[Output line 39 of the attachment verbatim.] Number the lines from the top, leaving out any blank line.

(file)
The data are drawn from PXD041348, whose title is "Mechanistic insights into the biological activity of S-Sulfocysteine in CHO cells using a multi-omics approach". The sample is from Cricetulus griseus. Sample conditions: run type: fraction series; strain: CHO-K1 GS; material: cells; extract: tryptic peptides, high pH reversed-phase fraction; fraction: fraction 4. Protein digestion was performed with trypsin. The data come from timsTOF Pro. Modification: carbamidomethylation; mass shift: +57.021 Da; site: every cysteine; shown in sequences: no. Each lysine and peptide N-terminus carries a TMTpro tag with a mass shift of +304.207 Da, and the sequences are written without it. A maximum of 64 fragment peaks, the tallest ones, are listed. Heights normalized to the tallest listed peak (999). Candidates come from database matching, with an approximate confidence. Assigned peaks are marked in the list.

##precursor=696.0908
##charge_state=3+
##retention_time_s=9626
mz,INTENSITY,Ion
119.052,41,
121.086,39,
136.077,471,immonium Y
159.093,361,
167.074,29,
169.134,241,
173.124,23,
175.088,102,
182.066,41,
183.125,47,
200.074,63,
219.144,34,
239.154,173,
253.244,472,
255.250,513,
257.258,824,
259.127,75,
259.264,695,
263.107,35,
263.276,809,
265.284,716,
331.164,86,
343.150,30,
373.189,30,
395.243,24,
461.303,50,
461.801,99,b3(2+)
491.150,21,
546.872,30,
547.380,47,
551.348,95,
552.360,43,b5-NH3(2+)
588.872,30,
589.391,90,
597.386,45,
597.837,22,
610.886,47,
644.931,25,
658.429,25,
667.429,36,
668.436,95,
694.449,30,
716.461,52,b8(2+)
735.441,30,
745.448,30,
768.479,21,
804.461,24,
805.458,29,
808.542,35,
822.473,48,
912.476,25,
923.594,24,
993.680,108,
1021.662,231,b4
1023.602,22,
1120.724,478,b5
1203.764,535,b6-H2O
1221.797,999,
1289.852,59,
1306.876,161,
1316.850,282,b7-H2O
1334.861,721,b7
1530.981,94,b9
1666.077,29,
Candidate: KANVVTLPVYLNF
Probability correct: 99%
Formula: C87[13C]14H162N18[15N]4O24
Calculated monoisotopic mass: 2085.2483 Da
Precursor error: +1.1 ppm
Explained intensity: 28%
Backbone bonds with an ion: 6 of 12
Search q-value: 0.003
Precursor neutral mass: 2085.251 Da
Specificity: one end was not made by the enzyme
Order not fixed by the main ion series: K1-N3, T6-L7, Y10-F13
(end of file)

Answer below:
589.391,90,